The Thirteen Vanic Virtues

Freya, by Igor Alexis Osorio Solis

The Vanir have their own set of virtues… [Read more...]

“That Which You Hate and Try to Destroy is Sacred”

Hiphopheartland 2013

I want every woman to insist on herself—and to be free and able to do so— whoever she is, intensely and immediately and forever and get to the work she must do in the world, without fear. [Read more...]

Seeking the Mystery Book Giveaway; Kindle Sale

Seeking the Mystery: An Introduction to Pagan Theologies

Seeking the Mystery: An Introduction to Pagan Theologies is on sale in the Kindle Store for $1 today! Paperback edition also available this week. Also, sign up for a FREE book giveaway — click for details. [Read more...]

Hard Polytheism (Seeking the Mystery, Chp. 1 Excerpt)

Seeking the Mystery: An Introduction to Pagan Theologies

Today (Monday, 7/1), Amazon.com will be offering the e-book edition of Seeking the Mystery: An Introduction to Pagan Theologies for $0.99. It’s now available in paperback too! Click through for details and an excerpt from Chapter One. [Read more...]

Introductory Pagan Theology Book — $1 Kindle E-Book Sale, Plus Paperback Release!

Seeking the Mystery: An Introduction to Pagan Theologies

Amazon.com will be offering the e-book edition of _Seeking the Mystery: An Introduction to Pagan Theologies_ for $0.99 on Monday 7/1, then at a reduced price of $2.99 for about a week thereafter. [Read more...]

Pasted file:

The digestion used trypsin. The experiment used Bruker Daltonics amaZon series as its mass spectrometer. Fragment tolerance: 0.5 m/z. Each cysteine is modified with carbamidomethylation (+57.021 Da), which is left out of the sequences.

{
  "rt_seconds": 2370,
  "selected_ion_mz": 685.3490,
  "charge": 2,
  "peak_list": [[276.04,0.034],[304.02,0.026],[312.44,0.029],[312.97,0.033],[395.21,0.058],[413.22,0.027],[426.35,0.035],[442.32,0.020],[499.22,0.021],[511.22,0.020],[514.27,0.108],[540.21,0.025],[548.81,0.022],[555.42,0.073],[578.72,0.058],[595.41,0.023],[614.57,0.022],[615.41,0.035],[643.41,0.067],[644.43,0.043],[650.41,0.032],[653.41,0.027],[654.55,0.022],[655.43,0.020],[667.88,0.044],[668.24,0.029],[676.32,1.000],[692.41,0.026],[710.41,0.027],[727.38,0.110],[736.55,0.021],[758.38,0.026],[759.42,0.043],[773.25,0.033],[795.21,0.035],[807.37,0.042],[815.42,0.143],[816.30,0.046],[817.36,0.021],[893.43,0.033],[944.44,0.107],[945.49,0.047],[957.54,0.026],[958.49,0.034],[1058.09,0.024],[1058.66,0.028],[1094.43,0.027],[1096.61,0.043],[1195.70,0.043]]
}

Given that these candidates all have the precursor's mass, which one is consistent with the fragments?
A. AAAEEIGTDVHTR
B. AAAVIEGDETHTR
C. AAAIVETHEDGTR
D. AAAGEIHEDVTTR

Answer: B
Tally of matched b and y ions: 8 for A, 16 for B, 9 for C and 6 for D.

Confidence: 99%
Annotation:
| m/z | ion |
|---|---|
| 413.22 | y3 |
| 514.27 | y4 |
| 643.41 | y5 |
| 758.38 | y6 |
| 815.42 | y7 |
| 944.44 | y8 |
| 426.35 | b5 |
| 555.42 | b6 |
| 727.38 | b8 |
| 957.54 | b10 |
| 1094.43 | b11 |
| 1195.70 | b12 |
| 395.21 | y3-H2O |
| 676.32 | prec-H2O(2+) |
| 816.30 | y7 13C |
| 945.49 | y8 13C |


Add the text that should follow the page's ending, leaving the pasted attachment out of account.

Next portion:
The argument from desire

medieval woodcut

The “argument from desire” is that we all have a “God-shaped hole” in consciousness, which can only be filled by the divine. Can this concept have any meaning in a Pagan context? What is it that Pagans desire? For one thing, most Pagans believe that the divine (whether it is perceived as a single underlying energy, or as many deities) is immanent in the world, and therefore available to our experience in the here and now. [Read more...]

The varieties of religious experience

Rainbow At Maraetai Beach New Zealand, by Haley Sulcer

Having distinctive religious traditions matters because each tradition expresses a distinctive identity, philosophy, tradition, set of values, mythology, and community identity. These traditions are ways of being in the world. They are collective projects which explore the question of “How shall we live a good life?” (and what do we mean by ‘a good life’) in very different ways. They each have their own rich collection of source texts and rituals which try to answer that basic question, along with many of the other great existential questions, such as “Why are we here?” [Read more...]


CLOSE | X

HIDE | X